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RCMP drone pilot takes flight in Îyârhe Nakoda First Nation

Stoney Nakoda RCMP are taking to the skies over Mînî Thnî this month in a bid to better public safety.

ÎYÂRHE NAKODA – Is it a bird, is it a plane? No, it’s an RCMP drone.

Stoney Nakoda RCMP is launching a high-flying pilot program in Mînî Thnî June 4-15, using drones to get a bird’s eye view and swiftly respond to calls for service.

“Every community is unique in the layout and the calls for service, and Stoney Nakoda being a really large community that’s in the foothills, this project will provide us with a really unique lens on how we can best serve this area,” said Stoney Nakoda RCMP Staff Sgt. Chad Fournier.

During the trial period, drones will assist police in responding to crimes in progress, fleeing suspects, suspicious persons, missing persons, EMS and fire calls, and natural disasters.

Drones will be deployed from the Stoney Tribal Administration building parking lot in the Mînî Thnî townsite and piloted by trained RCMP members on site and from Cochrane and Edmonton.

Police will be testing three or four drones, each equipped with different technologies. Typically, they are equipped with an optical camera, but some also have thermal capability, loudspeakers, emergency red and blue lights, or sky hooks to carry emergency equipment like a cell phone or life jacket.

“Some of the drones have infrared capability, so we can detect a person’s body heat in a bush, for example, as opposed to just using the camera itself,” said Fournier. “That would be very helpful if we have a missing person or a missing hiker in this area, or even if someone is trying to evade police by running through the bush. We’d be able to find them much easier.”

Drone technology enables RCMP to handle investigations, critical incidents and public safety concerns more efficiently and innovatively. They can provide quicker response times and a bird’s eye view of crime scenes.

Drones can swiftly cover large areas, crucial for search and rescue missions in harsh conditions and can improve accuracy in locating and monitoring suspects, enabling officers to deploy proper resources. Timely, precise information also helps officers manage community safety and quickly clear risk areas.

RCMP already use drones to assist with traffic collision reconstruction, search and rescue, major crimes investigations and emergency response team calls.

The trial, also underway in Lac La Biche and Red Deer, explores new ways to use the technology to ensure public safety.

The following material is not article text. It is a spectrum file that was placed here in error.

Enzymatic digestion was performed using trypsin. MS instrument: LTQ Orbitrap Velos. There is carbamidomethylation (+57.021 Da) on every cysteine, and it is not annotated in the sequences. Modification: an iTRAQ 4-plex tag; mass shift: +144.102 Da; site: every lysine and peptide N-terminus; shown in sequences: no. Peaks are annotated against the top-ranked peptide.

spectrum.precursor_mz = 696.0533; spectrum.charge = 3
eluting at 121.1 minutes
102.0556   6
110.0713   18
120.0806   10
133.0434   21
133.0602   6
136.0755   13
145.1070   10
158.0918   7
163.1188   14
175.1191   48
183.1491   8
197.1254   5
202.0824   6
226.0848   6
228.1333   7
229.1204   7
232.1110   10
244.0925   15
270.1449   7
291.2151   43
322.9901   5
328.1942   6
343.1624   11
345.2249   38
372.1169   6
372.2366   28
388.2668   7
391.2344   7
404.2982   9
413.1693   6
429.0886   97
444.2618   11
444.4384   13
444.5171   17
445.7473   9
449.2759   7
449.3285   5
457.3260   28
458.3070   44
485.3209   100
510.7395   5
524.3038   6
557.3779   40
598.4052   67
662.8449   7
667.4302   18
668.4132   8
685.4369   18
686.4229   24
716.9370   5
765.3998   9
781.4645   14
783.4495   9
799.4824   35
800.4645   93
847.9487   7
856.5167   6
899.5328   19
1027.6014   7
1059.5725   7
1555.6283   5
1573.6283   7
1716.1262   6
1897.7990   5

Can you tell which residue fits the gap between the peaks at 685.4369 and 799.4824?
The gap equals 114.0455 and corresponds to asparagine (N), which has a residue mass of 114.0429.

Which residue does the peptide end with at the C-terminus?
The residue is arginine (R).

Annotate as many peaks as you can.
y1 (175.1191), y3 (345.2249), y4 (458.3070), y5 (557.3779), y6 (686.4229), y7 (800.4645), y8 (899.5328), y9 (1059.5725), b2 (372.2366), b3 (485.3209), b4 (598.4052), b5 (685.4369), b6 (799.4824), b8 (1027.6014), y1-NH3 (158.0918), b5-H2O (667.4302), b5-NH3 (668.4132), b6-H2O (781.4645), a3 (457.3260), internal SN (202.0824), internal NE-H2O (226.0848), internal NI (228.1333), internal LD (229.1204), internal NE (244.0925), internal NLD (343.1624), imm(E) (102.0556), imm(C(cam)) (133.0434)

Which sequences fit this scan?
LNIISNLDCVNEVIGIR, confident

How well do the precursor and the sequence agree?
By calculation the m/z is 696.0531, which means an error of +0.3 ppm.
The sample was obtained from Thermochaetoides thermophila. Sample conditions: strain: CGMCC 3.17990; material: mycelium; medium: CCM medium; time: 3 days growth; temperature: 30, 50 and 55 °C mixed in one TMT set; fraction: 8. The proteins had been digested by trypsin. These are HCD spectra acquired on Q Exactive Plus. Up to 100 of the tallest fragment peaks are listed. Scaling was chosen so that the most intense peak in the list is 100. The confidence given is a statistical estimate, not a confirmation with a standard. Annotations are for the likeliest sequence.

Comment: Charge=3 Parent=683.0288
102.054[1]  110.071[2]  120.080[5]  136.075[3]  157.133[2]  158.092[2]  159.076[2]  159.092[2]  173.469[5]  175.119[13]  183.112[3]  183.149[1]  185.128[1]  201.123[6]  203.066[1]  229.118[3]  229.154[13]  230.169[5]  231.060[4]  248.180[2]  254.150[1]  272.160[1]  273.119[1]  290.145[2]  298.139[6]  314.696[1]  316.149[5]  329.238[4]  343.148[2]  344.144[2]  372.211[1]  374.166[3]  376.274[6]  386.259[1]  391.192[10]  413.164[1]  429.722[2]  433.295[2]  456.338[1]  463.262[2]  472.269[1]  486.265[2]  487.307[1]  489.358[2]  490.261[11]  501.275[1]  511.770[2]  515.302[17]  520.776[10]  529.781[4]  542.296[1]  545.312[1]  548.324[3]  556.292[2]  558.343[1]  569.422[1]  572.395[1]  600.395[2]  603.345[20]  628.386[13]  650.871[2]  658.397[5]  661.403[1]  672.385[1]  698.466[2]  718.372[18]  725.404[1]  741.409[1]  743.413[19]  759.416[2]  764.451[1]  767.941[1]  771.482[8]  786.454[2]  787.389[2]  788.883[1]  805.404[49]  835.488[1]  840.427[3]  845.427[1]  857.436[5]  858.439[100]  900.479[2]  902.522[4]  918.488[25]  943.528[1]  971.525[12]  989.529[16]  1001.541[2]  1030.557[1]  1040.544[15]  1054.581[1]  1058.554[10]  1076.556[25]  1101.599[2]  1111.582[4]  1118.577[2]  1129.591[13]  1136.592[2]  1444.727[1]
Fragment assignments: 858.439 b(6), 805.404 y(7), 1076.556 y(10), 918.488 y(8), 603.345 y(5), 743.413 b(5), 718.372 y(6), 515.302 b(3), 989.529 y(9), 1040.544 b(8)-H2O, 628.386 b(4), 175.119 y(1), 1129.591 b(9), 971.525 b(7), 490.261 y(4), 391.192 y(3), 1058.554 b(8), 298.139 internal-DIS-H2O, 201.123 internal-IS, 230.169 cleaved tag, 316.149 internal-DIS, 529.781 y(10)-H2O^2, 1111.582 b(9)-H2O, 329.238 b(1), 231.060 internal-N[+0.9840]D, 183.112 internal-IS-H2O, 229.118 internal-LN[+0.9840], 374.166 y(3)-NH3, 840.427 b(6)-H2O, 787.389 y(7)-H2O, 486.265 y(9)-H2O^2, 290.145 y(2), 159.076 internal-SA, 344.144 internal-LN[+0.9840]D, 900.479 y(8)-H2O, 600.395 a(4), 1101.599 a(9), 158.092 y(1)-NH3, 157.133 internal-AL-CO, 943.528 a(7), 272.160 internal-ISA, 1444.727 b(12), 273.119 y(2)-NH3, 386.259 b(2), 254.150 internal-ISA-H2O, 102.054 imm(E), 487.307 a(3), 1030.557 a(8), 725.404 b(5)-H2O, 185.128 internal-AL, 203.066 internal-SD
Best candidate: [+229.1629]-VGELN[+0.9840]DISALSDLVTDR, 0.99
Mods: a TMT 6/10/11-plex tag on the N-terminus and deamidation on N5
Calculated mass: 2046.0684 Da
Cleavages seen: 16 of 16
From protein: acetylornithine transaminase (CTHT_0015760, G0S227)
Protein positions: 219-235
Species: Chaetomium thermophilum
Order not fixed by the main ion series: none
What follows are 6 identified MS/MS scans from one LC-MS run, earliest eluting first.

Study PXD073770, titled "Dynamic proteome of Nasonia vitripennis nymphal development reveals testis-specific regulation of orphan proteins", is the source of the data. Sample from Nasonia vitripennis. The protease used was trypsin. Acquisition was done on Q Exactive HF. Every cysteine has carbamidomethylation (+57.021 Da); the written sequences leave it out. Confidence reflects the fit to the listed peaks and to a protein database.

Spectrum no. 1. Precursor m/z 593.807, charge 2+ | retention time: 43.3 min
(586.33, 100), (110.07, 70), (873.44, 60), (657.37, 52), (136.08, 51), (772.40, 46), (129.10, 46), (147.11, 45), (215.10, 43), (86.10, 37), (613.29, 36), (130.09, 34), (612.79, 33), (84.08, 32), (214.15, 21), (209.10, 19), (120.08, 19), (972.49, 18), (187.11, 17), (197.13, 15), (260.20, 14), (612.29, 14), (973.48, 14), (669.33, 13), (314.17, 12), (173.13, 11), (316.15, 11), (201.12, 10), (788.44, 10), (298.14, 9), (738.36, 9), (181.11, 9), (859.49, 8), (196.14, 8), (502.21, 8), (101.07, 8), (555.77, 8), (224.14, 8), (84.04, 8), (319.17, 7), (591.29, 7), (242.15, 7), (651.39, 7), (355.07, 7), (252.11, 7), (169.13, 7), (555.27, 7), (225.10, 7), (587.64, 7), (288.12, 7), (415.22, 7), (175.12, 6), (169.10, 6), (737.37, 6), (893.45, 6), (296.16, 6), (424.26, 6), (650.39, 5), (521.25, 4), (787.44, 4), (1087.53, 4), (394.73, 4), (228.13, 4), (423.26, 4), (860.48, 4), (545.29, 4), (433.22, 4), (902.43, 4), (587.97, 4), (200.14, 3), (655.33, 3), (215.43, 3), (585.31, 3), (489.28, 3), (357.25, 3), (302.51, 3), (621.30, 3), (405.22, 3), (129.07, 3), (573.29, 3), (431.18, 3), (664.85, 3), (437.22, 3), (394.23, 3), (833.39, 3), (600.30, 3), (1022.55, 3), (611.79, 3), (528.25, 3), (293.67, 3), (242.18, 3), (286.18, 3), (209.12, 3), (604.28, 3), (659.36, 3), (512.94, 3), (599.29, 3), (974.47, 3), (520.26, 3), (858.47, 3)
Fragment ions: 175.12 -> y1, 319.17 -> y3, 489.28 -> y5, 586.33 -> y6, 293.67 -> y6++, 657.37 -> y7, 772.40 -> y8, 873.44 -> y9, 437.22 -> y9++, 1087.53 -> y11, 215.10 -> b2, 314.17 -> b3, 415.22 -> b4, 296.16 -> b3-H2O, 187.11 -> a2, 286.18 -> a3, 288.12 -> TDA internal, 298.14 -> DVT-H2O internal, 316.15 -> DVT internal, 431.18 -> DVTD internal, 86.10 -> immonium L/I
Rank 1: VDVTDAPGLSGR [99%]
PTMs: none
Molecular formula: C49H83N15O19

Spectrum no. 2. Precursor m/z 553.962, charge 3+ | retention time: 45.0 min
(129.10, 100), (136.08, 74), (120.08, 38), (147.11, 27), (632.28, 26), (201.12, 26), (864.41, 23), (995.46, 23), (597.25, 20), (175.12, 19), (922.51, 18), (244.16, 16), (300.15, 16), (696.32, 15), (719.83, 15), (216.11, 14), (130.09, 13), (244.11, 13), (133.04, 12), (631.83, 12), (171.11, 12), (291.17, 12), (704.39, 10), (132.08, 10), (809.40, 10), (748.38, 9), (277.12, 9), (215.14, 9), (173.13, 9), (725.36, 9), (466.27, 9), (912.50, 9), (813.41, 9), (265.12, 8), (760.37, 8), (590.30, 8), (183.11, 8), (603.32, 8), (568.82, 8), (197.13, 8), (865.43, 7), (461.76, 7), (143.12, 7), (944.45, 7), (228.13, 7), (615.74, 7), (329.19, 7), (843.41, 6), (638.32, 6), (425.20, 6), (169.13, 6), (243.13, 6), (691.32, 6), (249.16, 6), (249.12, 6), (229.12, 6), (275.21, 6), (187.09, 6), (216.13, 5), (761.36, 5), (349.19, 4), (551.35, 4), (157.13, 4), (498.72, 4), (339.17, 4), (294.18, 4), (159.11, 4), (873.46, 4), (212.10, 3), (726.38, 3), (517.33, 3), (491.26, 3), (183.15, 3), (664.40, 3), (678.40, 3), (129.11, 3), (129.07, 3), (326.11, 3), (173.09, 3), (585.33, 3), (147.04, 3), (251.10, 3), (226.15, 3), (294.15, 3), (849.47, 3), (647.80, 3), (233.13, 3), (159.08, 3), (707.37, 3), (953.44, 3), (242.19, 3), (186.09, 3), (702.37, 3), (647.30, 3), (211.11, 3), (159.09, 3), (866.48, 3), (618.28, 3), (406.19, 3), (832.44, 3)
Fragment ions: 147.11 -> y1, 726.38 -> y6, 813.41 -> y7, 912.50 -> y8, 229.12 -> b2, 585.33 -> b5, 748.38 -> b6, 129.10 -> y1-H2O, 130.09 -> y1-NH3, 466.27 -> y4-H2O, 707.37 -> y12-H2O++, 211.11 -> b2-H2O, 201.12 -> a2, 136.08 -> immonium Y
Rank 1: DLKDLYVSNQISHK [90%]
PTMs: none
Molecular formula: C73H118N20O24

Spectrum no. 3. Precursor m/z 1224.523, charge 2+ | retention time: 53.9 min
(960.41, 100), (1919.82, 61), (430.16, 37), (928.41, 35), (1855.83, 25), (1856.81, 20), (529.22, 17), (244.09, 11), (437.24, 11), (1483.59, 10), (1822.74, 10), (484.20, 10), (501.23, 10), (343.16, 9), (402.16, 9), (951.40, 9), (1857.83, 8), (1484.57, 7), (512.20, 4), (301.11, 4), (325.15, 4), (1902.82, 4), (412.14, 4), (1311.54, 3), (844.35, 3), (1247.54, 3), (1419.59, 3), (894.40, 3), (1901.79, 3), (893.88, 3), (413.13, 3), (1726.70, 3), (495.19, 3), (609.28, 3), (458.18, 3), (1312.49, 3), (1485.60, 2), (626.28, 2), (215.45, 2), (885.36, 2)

Fournier said RCMP involved representatives of the Goostoney, Chiniki and Bearspaw First Nations – which comprise Îyârhe (Stoney) Nakoda First Nation – in the planning and execution of the pilot program.  

“We communicated with each of them and got the blessings of each chief before proceeding with trials and planning,” he said.

A one-week training session was also held in May, with 10 participants from the community also learning how to pilot and maintain the drones.

In a joint statement, leadership from the three Nations expressed anticipation working with RCMP to enhance police services to First Nations, while upholding privacy and culture.

“We hope this new technology will aid the RCMP in reducing the levels of drug trafficking, the crime and pain this brings to our Nation,” said the statement. “We look forward to receiving further briefings from the RCMP on the results of the trial and how this new capability will aid in providing increased safety and security to our people.”

To ensure privacy, RCMP have policies and procedures in place for drone use. A device may be used to help locate a missing or fleeing individual, however, would not be used for physical evidence searches on private property by police without a search warrant or other lawful authority.

Only trained and certified drone pilots will fly the devices to aid officers during calls for service.

Drone range depends on technology and the ability to have visual observers in place but should allow officers to fly within a range of two to four nautical miles radius, or 3.7 to 7.4 kilometres, from the area of deployment.

The technology, while limited, is still far less costly and more readily available to RCMP than helicopters and other fixed-wing aircraft more commonly used in larger urban centres.

“There’s only a capacity from the base station so far that the drones can actually fly, but there is a vision in the future to have drones in some of the trunks of police cars, so as RCMP members are responding to calls, they can pull over to the side of the road and fly the drone to the location to assist other responding members,” said Fournier.

RCMP will assess how drones can improve public safety and will inform the public of its findings after the trial is complete.

The Local Journalism Initiative is funded by the Government of Canada. The position covers Îyârhe (Stoney) Nakoda First Nation and Kananaskis Country.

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